Among the Big-Headed People

My son once gave me as a present a “one-size fits all” Boston Red Sox hat.

It was a nice gesture, but hopelessly misguided. I was able to use the occasion as a “teaching moment.” The three big lies of our time, I told him, are ”The check’s in the mail,” “Of course I’ll respect you in the morning,” and “One size fits all.” There is no way, I told him, a one-size-fits-all hat is going to fit me–because I’m one of the big-headed people.


Johnny “Guitar” Watson, with large and small model heads.


I have a big head literally and, in some areas of expertise, such as the lyrics of Johnny “Guitar” Watson, figuratively.

I checked when I thought about returning the hat for a fitted one; my head measures 24″–two feet!–in circumference. From head to toe, I’m only 5′11″ dripping wet, 5′10″ on a depressing day. A thirty-four percent head-to-height ratio has got to be right up there among the all-time leaders.

“Maybe we can tape a hat on him.”


When I played Little League baseball as a kid, I used to dread the day they’d hand out the uniforms and the hats. The coach would take a gander at each kid and guess what size he needed, small, medium or large. No “L” hat ever fit me, so my hat would sit on top of my head like a cherry on a cupcake. The other kids would look away and kick at the dirt. One year, I just went out and bought an adult hat rather than subject myself to the embarrassment.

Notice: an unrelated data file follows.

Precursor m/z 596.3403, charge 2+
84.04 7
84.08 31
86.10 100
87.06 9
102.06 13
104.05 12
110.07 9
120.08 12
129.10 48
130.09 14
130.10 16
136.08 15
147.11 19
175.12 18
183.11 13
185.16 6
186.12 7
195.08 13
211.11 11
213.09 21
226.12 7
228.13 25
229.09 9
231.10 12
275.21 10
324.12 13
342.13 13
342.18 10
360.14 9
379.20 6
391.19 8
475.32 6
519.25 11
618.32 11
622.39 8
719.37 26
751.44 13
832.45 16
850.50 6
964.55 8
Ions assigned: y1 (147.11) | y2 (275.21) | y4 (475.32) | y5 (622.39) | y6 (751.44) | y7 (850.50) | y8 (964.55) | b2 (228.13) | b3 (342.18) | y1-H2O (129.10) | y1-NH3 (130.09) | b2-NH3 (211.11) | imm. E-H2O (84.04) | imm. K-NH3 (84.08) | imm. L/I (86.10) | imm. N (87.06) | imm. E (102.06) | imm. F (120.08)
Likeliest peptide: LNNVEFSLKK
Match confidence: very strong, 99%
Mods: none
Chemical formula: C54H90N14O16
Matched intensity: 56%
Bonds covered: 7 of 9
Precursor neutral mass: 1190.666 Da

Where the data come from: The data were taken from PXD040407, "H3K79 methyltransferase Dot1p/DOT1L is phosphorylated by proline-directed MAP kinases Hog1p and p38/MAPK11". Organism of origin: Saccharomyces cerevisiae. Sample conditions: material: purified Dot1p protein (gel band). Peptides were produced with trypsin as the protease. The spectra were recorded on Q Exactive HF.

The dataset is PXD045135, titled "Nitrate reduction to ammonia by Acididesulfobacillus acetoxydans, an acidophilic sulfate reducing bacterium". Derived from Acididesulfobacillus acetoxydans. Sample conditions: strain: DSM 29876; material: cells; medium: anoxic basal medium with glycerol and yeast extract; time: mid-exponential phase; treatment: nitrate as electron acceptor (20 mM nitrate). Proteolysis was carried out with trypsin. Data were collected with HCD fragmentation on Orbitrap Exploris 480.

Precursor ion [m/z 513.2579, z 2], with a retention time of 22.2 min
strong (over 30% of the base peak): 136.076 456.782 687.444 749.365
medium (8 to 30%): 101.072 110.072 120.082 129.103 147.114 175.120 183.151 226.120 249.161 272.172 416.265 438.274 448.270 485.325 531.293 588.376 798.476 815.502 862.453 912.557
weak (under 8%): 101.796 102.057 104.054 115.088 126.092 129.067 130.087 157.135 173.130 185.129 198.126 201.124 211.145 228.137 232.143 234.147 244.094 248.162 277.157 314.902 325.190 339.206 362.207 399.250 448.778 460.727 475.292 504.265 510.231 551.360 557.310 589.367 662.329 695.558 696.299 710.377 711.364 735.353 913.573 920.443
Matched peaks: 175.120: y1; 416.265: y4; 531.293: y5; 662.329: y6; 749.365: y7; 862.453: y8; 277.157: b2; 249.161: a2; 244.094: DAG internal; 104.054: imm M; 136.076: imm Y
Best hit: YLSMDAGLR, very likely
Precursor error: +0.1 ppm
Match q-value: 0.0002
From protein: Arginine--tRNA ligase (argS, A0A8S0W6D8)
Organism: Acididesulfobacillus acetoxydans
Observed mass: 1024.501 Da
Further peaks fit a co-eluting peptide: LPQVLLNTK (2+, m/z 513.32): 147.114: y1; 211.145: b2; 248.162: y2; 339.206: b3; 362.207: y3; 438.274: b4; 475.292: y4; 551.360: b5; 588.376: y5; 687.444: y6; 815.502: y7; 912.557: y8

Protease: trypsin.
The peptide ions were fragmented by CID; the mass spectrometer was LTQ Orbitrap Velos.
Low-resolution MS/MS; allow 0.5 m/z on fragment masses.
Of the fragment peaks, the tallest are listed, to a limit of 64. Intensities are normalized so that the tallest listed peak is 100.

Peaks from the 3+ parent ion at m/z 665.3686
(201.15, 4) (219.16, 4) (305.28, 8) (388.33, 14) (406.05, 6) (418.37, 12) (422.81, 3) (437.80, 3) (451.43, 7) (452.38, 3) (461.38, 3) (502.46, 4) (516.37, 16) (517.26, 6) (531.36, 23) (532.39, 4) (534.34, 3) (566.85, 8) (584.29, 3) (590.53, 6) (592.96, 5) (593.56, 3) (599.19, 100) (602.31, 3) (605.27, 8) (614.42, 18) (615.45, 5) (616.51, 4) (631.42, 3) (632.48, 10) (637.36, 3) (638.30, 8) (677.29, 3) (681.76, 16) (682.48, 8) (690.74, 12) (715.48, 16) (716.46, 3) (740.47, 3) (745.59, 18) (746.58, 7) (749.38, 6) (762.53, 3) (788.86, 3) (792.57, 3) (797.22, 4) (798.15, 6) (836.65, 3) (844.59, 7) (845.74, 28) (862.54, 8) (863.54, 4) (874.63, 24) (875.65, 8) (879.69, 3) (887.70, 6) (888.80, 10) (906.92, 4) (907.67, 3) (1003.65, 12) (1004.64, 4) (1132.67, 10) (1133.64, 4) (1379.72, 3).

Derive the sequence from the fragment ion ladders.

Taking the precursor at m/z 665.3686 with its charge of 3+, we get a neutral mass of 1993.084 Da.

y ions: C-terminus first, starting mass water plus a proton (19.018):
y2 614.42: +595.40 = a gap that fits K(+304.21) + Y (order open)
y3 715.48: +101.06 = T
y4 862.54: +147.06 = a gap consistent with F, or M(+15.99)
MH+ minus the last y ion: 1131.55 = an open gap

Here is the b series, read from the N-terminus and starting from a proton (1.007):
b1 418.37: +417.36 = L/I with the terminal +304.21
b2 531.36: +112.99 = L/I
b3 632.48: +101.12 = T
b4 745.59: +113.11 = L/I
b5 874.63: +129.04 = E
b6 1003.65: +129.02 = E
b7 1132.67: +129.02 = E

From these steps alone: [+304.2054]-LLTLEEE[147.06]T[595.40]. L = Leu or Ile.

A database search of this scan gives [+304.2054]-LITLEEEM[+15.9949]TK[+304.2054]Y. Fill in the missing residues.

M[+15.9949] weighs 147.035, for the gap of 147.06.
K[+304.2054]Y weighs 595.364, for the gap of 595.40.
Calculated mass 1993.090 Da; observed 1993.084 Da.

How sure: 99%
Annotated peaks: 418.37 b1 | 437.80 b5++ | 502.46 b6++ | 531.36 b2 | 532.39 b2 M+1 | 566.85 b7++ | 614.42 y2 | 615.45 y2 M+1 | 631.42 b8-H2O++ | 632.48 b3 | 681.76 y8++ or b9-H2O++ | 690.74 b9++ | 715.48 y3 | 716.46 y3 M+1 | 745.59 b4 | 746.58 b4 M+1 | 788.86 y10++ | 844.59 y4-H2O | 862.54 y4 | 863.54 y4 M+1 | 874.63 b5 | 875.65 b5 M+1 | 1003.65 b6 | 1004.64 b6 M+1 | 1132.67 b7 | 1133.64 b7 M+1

There is no direct correlation between head size and intellect. During the years when both were alive, Victor Hugo had one of the largest heads in France, and Anatole France one of the smallest, and each was a more than competent scribbler. In boxing, among other endeavors, size matters, but apparently not when it comes to (in the words of a late Boston sportswriter) putting one little word in front of another.

The popular conception is, of course, to the contrary. Highly-evolved space aliens in science fiction are always depicted with massive crania to hold their super-sized brains. The flip side of the future, however, is that as the brain grows, the heart shrinks. Aliens are always portrayed as unfeeling, uncaring creatures, as if their emotions had been cauterized when they were young.

Well, what did you expect? Their whole lives, they’ve had a universe of creatures sniggering behind their hands at them.

Ever since they went out for Little League.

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